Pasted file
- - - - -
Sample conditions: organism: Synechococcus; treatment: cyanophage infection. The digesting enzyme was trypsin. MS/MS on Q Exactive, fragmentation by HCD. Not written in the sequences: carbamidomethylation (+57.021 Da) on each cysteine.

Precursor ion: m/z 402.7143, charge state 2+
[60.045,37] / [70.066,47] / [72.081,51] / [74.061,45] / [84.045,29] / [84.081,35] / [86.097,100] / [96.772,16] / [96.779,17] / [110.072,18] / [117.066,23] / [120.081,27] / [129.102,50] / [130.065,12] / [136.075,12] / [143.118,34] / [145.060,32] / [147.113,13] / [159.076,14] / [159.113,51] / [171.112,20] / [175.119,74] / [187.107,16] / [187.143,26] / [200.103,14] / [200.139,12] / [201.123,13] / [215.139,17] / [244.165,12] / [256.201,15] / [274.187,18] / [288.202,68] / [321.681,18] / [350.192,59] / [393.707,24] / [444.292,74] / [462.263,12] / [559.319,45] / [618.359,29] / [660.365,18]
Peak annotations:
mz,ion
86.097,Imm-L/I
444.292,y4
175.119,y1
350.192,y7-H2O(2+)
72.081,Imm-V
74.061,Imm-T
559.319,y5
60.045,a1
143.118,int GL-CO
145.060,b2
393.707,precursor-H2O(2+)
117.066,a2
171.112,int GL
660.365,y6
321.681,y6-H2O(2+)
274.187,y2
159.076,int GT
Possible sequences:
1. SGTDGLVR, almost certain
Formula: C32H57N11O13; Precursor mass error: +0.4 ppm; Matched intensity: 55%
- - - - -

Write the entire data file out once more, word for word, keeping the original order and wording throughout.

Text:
Sample conditions: organism: Synechococcus; treatment: cyanophage infection. The digesting enzyme was trypsin. MS/MS on Q Exactive, fragmentation by HCD. Not written in the sequences: carbamidomethylation (+57.021 Da) on each cysteine.

Precursor ion: m/z 402.7143, charge state 2+
[60.045,37] / [70.066,47] / [72.081,51] / [74.061,45] / [84.045,29] / [84.081,35] / [86.097,100] / [96.772,16] / [96.779,17] / [110.072,18] / [117.066,23] / [120.081,27] / [129.102,50] / [130.065,12] / [136.075,12] / [143.118,34] / [145.060,32] / [147.113,13] / [159.076,14] / [159.113,51] / [171.112,20] / [175.119,74] / [187.107,16] / [187.143,26] / [200.103,14] / [200.139,12] / [201.123,13] / [215.139,17] / [244.165,12] / [256.201,15] / [274.187,18] / [288.202,68] / [321.681,18] / [350.192,59] / [393.707,24] / [444.292,74] / [462.263,12] / [559.319,45] / [618.359,29] / [660.365,18]
Peak annotations:
mz,ion
86.097,Imm-L/I
444.292,y4
175.119,y1
350.192,y7-H2O(2+)
72.081,Imm-V
74.061,Imm-T
559.319,y5
60.045,a1
143.118,int GL-CO
145.060,b2
393.707,precursor-H2O(2+)
117.066,a2
171.112,int GL
660.365,y6
321.681,y6-H2O(2+)
274.187,y2
159.076,int GT
Possible sequences:
1. SGTDGLVR, almost certain
Formula: C32H57N11O13; Precursor mass error: +0.4 ppm; Matched intensity: 55%